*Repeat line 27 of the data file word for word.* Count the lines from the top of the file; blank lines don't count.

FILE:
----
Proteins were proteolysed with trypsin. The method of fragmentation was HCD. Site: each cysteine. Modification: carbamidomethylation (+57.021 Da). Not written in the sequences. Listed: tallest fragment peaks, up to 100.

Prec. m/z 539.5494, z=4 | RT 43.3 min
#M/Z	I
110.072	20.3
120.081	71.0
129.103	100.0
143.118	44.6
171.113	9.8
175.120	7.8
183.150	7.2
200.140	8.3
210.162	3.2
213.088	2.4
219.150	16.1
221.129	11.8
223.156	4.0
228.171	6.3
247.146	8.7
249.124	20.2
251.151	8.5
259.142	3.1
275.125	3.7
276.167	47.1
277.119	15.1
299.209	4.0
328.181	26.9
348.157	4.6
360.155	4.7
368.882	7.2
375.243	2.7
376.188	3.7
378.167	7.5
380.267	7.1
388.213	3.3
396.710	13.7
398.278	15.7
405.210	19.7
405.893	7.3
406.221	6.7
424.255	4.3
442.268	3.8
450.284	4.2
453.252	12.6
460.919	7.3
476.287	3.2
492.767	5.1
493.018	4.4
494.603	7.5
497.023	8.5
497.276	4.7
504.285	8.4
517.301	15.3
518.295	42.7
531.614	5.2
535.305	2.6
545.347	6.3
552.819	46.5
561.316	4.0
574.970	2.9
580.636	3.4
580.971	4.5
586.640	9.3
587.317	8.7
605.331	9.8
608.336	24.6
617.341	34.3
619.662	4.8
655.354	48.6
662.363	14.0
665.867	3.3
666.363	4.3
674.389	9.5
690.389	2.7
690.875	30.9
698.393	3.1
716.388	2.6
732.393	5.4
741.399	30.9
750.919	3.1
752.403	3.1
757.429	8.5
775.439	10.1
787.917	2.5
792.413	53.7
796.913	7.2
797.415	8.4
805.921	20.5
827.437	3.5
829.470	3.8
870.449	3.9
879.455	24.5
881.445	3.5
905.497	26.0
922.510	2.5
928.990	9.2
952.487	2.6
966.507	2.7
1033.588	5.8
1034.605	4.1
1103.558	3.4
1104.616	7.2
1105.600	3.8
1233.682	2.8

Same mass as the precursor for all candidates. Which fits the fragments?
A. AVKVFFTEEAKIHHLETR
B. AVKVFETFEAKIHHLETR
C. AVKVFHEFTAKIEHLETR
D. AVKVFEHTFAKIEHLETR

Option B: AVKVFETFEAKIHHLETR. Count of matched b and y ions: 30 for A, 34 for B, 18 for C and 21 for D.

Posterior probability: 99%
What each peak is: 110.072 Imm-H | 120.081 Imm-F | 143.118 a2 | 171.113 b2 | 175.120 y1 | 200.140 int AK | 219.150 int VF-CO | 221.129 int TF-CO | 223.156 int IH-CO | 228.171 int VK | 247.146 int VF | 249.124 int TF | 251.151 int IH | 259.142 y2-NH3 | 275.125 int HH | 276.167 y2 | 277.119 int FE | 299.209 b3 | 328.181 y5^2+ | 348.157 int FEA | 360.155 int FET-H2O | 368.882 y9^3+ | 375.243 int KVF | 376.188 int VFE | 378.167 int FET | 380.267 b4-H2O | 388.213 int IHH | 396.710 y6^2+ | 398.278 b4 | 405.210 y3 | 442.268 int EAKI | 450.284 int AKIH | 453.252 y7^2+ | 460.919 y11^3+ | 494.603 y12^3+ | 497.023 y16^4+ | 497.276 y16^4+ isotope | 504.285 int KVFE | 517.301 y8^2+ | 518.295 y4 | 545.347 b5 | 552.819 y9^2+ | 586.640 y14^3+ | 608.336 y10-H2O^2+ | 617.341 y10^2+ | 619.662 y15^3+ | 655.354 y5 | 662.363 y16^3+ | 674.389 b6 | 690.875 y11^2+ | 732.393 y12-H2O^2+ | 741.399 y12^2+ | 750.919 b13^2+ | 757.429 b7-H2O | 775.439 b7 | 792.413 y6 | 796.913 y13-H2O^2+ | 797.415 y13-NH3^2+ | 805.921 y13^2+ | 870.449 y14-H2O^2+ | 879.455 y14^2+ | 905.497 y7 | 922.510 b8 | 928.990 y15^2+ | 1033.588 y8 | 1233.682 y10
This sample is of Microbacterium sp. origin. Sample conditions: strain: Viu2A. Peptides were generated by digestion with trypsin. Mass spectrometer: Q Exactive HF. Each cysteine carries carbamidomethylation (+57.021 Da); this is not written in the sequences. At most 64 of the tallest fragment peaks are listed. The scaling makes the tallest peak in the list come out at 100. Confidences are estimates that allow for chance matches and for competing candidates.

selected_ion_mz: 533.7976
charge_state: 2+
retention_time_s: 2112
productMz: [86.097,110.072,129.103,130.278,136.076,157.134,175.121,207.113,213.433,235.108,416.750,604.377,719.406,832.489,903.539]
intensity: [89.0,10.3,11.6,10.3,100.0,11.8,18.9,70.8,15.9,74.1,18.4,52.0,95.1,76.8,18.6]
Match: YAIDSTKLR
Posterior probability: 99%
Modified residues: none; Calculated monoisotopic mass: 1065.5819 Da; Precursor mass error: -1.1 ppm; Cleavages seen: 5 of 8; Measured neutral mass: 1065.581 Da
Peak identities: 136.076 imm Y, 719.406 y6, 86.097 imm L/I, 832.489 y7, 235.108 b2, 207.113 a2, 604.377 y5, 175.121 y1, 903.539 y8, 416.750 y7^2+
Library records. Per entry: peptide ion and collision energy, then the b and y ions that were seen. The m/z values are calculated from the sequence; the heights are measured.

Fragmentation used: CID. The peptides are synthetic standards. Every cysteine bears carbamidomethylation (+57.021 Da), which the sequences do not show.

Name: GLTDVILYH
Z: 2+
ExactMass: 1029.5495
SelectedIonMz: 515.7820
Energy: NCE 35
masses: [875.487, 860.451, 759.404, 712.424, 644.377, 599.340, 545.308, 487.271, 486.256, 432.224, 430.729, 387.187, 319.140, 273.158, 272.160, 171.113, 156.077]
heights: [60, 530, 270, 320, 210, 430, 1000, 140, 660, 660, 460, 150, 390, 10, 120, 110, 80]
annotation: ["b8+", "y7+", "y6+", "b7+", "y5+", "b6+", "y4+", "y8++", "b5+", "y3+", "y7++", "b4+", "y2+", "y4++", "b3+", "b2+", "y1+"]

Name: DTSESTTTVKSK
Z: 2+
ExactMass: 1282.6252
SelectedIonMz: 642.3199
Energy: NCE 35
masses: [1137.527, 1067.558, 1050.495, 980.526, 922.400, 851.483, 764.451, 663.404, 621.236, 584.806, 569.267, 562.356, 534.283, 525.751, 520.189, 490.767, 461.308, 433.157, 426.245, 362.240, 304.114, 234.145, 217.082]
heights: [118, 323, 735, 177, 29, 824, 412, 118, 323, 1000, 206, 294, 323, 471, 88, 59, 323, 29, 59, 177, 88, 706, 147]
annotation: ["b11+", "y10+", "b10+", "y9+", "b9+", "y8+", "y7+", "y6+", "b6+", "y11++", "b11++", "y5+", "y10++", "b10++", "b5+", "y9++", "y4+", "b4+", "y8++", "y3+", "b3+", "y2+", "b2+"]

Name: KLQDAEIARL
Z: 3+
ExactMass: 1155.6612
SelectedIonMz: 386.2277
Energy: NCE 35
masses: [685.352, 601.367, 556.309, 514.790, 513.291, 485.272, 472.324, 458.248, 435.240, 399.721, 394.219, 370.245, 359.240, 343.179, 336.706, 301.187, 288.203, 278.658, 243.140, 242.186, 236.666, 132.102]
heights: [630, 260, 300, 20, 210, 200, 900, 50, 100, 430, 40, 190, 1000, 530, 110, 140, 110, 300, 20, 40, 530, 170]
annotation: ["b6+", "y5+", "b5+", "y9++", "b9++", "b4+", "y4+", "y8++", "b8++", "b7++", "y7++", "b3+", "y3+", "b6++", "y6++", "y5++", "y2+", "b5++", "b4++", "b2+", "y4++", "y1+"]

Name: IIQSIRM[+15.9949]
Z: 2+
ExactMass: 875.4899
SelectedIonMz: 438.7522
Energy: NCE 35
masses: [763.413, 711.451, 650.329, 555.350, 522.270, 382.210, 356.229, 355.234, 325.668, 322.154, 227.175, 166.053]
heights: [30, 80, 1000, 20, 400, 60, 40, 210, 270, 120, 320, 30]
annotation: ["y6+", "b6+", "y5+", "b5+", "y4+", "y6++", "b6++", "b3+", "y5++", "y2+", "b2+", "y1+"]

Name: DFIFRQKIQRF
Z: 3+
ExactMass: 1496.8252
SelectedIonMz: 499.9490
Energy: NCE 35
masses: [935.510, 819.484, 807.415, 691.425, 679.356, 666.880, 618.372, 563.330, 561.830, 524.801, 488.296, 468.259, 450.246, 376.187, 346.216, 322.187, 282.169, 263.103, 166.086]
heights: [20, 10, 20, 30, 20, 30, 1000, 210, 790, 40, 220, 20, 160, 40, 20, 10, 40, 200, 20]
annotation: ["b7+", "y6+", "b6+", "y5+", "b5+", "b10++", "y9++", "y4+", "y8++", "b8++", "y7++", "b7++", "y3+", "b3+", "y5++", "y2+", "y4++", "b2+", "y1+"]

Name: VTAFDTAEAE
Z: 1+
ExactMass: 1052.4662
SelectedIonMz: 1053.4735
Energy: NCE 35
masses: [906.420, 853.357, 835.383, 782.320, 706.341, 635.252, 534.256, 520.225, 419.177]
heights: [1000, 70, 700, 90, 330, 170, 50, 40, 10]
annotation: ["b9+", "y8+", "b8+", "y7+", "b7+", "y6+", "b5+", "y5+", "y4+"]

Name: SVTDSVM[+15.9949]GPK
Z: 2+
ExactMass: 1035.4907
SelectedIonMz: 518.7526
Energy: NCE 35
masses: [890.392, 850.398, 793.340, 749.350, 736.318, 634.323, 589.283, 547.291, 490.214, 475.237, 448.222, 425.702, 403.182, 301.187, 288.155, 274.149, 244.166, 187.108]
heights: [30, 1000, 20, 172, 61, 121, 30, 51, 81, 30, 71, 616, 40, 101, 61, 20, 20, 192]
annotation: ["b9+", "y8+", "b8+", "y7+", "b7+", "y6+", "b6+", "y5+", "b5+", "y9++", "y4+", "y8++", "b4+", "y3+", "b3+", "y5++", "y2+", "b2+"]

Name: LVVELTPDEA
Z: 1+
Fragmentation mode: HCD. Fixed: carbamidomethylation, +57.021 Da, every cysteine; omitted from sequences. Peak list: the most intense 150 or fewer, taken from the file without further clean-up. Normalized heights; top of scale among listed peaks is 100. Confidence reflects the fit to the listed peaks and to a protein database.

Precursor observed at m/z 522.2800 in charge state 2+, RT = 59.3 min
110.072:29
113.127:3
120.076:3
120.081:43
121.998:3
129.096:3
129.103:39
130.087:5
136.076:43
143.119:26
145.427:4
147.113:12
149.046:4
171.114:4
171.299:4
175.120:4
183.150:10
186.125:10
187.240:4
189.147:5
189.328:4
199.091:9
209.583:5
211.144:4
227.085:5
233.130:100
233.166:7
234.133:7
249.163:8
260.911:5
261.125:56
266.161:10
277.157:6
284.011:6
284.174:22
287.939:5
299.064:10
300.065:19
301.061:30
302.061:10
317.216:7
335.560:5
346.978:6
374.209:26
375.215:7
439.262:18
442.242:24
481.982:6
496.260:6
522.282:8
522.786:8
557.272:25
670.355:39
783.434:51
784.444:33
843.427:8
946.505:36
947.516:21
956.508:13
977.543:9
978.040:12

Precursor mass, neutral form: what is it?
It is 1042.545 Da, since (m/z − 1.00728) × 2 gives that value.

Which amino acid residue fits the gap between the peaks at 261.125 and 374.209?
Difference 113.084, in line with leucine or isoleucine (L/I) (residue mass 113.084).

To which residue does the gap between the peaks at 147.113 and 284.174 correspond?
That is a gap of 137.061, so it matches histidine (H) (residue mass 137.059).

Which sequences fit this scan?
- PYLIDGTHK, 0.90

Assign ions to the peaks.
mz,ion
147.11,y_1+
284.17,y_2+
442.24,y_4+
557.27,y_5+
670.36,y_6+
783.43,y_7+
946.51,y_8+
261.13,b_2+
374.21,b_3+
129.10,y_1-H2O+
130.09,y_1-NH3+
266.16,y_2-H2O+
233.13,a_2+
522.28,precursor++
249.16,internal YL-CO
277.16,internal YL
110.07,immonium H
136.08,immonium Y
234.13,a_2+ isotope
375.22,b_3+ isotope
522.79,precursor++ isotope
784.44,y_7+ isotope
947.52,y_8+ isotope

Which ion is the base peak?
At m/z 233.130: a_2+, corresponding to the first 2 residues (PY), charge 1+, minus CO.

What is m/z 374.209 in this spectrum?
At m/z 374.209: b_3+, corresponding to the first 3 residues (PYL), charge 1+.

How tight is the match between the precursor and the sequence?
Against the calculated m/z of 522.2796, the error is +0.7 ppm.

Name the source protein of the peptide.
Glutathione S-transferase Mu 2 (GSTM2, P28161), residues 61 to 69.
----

348.157	4.6